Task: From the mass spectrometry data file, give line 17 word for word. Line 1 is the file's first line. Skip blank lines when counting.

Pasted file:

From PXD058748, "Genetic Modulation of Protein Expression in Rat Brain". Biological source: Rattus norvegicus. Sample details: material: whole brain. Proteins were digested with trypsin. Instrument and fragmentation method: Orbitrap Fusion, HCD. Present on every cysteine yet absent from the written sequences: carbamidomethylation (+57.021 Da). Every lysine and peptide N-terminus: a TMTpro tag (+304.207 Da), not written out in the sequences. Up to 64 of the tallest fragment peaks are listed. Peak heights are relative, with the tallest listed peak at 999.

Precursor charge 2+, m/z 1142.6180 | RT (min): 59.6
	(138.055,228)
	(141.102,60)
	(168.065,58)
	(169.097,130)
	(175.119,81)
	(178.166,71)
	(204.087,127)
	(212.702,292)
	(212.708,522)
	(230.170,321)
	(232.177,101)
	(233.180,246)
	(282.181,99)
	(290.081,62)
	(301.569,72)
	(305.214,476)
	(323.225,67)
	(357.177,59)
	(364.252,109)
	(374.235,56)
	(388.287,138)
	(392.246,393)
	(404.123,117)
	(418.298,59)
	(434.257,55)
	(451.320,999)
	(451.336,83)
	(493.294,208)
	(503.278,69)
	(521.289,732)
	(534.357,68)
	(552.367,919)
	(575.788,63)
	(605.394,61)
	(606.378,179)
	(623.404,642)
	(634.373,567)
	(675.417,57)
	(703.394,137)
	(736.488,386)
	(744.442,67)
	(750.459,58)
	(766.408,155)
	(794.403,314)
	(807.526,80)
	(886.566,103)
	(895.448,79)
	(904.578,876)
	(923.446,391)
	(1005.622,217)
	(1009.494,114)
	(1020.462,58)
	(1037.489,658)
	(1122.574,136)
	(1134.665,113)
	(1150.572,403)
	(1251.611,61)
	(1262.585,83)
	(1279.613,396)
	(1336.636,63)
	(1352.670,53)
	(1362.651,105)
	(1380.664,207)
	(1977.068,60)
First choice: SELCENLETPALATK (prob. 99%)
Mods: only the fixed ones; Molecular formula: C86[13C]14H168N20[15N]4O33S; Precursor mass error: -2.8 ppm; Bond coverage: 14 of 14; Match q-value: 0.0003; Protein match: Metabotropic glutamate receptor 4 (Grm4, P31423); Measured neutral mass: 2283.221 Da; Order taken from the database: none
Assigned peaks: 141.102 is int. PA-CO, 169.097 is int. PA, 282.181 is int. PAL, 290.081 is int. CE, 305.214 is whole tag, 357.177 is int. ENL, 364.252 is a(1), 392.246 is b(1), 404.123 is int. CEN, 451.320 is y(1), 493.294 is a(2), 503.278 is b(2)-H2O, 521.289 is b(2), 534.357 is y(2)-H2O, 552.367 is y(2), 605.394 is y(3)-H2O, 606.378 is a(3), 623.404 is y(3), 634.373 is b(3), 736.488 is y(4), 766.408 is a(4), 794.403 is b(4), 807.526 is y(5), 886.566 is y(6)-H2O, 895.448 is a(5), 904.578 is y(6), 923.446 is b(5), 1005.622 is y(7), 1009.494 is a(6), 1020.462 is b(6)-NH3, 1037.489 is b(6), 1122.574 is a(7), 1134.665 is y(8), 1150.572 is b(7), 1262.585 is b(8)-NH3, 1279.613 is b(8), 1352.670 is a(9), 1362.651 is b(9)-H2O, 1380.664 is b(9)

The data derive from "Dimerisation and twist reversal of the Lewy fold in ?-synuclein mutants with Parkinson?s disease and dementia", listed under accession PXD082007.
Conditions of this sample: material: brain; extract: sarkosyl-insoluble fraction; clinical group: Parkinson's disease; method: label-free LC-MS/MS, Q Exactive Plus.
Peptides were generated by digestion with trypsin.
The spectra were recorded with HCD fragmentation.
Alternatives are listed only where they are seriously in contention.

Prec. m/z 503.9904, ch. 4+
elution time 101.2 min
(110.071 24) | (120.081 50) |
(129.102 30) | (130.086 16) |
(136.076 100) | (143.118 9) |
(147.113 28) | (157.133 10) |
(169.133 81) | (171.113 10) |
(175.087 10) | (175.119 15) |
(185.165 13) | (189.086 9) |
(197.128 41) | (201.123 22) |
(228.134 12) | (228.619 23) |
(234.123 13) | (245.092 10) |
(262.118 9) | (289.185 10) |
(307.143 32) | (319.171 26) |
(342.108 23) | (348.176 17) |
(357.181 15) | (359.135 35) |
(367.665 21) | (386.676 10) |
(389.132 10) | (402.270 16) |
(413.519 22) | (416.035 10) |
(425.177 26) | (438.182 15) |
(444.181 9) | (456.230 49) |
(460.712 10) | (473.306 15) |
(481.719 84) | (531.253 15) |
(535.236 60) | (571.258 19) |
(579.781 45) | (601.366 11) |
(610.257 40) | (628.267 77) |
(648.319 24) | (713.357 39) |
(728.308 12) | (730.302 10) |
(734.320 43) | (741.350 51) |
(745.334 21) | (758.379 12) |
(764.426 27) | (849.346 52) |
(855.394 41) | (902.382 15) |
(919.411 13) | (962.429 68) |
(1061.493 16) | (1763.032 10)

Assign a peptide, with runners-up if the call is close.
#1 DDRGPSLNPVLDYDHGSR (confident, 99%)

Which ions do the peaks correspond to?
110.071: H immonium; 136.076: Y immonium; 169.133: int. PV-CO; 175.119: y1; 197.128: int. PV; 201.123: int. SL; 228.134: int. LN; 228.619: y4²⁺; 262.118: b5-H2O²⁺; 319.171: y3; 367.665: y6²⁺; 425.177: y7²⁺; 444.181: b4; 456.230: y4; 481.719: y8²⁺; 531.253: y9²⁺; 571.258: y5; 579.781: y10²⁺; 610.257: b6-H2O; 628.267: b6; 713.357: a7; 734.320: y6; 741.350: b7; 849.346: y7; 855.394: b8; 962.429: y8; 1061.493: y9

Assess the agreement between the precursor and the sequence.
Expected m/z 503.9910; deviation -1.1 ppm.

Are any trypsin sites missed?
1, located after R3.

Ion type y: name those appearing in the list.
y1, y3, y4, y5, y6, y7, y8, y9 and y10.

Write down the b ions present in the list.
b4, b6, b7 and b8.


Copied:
	(301.569,72)